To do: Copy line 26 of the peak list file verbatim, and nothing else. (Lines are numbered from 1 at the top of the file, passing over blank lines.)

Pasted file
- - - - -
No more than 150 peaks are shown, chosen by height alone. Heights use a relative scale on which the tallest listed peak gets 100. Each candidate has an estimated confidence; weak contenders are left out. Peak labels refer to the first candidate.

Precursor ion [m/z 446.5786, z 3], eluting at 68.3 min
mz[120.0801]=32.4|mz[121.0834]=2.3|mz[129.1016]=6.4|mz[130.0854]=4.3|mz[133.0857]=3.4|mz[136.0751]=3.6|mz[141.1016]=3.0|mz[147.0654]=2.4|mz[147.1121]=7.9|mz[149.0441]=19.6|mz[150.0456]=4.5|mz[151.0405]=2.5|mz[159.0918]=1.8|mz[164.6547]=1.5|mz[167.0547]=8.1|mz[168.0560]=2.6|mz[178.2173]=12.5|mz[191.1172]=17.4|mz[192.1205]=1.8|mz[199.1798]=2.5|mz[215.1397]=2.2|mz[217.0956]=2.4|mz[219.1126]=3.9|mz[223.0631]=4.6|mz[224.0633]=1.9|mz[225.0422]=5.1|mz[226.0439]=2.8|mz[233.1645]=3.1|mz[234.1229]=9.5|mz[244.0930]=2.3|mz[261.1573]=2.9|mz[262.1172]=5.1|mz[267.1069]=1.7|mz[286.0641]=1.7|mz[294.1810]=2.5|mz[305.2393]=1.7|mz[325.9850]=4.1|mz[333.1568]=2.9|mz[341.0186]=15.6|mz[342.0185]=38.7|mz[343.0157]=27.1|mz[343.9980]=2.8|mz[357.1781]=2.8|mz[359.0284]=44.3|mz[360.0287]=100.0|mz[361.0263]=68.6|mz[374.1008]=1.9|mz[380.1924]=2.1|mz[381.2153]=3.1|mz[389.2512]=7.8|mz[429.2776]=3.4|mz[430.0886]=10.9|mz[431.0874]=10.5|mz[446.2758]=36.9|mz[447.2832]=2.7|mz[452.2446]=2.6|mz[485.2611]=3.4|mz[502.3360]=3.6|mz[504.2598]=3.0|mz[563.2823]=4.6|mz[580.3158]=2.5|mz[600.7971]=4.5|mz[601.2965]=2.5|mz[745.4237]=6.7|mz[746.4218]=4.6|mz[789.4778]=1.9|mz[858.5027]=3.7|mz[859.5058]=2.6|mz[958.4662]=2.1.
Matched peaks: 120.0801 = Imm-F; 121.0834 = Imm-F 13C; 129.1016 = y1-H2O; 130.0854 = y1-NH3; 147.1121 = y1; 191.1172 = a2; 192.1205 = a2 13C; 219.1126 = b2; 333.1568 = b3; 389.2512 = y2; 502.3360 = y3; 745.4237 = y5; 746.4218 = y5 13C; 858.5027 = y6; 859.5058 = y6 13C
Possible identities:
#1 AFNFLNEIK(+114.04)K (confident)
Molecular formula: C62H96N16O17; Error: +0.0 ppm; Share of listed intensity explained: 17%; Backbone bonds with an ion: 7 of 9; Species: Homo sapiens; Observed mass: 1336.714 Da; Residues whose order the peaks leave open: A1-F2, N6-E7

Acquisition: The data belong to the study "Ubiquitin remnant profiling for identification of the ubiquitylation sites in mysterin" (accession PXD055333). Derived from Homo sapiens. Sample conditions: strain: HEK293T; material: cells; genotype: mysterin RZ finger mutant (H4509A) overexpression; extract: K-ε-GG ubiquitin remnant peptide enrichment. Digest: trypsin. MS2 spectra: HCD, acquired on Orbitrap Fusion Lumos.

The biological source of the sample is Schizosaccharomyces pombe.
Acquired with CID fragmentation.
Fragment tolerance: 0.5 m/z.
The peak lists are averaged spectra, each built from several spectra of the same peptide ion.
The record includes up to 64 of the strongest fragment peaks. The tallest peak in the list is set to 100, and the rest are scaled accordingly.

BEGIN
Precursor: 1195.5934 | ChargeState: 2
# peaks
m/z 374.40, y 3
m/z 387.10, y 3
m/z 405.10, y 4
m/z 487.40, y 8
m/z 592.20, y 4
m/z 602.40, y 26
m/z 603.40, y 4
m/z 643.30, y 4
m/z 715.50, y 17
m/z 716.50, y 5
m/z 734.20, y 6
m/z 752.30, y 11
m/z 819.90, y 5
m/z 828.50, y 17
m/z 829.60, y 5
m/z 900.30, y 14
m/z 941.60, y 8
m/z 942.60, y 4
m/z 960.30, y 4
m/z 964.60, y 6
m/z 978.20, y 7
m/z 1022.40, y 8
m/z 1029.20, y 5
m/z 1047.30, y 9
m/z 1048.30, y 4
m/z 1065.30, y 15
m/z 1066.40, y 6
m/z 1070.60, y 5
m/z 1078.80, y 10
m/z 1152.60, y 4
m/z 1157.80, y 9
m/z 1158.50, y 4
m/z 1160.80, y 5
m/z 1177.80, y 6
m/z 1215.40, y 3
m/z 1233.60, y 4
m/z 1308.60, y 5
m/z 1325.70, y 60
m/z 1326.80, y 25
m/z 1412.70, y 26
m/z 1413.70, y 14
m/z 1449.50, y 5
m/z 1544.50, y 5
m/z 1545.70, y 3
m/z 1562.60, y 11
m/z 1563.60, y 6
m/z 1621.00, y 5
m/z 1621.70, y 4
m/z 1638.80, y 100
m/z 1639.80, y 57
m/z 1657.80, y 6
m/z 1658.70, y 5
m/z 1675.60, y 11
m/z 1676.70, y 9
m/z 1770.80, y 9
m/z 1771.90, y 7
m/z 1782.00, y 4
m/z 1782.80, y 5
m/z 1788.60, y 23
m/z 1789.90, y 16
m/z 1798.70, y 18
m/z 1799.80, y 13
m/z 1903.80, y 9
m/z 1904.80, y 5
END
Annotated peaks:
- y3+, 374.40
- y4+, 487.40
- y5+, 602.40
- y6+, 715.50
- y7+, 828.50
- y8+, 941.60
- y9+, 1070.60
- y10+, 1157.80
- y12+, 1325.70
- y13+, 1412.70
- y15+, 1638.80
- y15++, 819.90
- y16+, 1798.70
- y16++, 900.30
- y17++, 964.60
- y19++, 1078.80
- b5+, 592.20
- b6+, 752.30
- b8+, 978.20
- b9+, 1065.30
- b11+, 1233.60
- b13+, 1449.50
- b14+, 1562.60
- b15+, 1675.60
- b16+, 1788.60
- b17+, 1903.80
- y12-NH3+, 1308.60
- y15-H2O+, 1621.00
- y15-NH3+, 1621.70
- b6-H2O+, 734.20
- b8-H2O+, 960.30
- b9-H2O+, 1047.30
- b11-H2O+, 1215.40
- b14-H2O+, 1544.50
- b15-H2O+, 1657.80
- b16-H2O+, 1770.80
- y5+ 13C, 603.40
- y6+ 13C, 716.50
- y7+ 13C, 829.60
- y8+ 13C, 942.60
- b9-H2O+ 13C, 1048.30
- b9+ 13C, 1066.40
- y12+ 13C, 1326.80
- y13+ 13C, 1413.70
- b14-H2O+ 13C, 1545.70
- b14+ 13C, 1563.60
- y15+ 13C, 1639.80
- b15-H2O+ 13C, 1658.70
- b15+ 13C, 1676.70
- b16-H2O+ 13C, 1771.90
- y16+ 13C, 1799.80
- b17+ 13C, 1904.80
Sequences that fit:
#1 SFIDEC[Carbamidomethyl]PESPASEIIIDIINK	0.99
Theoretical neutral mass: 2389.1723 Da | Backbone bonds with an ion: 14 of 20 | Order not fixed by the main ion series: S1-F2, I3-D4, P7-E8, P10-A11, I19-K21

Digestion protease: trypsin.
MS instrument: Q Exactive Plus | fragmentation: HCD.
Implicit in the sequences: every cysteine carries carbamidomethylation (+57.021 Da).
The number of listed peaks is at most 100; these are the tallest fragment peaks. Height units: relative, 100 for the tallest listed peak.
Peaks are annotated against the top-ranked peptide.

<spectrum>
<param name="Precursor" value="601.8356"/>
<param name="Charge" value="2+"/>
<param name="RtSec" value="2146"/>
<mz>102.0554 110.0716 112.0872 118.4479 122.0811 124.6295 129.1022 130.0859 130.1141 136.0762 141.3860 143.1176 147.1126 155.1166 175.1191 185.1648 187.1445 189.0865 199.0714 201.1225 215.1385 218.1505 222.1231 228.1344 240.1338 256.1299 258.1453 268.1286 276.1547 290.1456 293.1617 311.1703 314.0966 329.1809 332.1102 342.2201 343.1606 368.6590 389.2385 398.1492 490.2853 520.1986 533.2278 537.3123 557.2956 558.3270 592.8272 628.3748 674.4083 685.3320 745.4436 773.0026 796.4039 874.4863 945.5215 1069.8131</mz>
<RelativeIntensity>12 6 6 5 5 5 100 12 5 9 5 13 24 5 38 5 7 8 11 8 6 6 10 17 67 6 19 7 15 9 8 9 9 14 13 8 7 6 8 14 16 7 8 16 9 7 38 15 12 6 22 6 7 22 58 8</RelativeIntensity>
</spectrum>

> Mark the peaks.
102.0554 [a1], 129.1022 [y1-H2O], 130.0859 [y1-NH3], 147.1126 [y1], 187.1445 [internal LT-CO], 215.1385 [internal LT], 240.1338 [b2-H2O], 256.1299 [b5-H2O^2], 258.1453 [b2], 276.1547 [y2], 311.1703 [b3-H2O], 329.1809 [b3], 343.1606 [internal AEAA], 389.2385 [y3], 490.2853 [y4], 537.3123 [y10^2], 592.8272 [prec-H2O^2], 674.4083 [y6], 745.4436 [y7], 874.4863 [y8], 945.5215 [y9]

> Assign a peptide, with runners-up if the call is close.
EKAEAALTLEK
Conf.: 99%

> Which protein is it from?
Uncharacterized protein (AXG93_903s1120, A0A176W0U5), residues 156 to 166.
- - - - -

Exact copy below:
m/z 716.50, y 5